A market exists where we have defined property rights, i.e., an expectation that our rights of ownership will be respected and not subject to arbitrary taking by government, or by theft or force from another.
I think this is a fair definition of a market, because trading can’t occur and future valuations of property cannot be made in a state of nature, i.e., in the absence of a government that provides due process protections to property owners (before taking your shit), and otherwise protects you from theft and other forceful takings of property from those (other than the government) who would take your shit. Why would you buy something from somebody, like land, if you didn’t know whether they had title to the property, or the recognized right to transfer title by sale of the land?
Consider the Manhattan Indians. They sold their land – all of New York City – for 15 bags of Wampum and one bottle of fermented English sailor piss.
I wouldn’t say that the market determined the price of the property – rather, it was the threat of force that set the price, which is not a “market” valuation.
So before there were markets – meaningful markets that allow for speculation and investment – there was government.
And government defined the scope of property rights. As a student of law, common law examples defining the scope of property rights were always very entertaining, although almost totally irrelevant today.
Individual rights to real property are so obvious, in civil society, that we assume that markets are natural forces that have always existed, and that transactions in real property were always possible without government defining the scope of rights to real property; but this is false. The rights of individuals to property are oftentimes vague and need courts to provide clarity. Thus, property law is a part of first year curriculum in any law school – because it is essential. It is essential to have a developed body of property law before you can have markets, and to know that your title to real property will be respected, according to the definition above.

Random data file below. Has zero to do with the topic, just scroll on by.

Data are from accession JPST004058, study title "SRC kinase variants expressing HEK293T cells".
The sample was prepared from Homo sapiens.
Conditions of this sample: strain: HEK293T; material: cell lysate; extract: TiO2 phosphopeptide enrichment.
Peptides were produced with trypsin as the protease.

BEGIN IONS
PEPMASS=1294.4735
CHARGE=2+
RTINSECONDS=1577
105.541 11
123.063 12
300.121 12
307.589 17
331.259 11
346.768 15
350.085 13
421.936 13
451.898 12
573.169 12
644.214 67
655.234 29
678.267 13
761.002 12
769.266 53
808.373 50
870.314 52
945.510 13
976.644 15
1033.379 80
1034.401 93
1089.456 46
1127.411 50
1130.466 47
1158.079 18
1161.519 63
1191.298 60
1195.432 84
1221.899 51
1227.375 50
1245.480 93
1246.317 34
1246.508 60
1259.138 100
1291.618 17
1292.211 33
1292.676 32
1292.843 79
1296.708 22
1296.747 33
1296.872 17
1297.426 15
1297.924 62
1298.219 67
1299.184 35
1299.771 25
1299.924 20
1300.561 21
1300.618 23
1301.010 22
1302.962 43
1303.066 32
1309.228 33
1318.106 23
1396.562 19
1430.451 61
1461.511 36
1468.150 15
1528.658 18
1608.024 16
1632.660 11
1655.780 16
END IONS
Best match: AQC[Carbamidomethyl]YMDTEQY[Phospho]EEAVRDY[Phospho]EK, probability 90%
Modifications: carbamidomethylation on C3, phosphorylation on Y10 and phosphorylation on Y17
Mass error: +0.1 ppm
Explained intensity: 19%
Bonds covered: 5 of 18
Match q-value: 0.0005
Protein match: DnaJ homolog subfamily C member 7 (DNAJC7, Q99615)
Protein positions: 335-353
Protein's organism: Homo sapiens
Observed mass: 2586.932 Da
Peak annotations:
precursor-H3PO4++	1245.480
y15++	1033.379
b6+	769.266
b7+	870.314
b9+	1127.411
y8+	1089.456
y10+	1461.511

You also need a body of law for enforcing contracts, that governs exchanges between people of property rights. Without property law and contract law, you cannot have the stability required for parties to value real property beyond, say, food and simple shit like that that rots after a few days. Perhaps there were markets for food thousands of years ago, and government would not have been necessary to provide rules of exchange in that context. But this isn’t what we mean when we talk about capital markets, that require government and a body of law to define the scope of property rights – you wouldn’t say markets existed in a state of nature, because people sold fish at a primitive market along the riverbank. We’re talking about modern, capital markets, and the essential point here is this…
Prior to markets is the social contract.
All of us must agree not to use force before there can be capital markets.
And back to the case of the Manhattan Indians, there are questions of jurisdiction when you have trade occurring between sovereign states. Who decides whether the deal for New York, in exchange for Wampum and sailor piss, is legit?
Complex questions of the scope of property rights, contract rights and remedies, and jurisdiction must be settled for capital markets to develop.
Government is first, markets follow.
I’m gonna write a series of rants on insurance contracts, and show how the law is required to develop first, before markets can develop that allow for transactions to occur based upon market valuations…
Aetna opting out of ACA healthcare plans.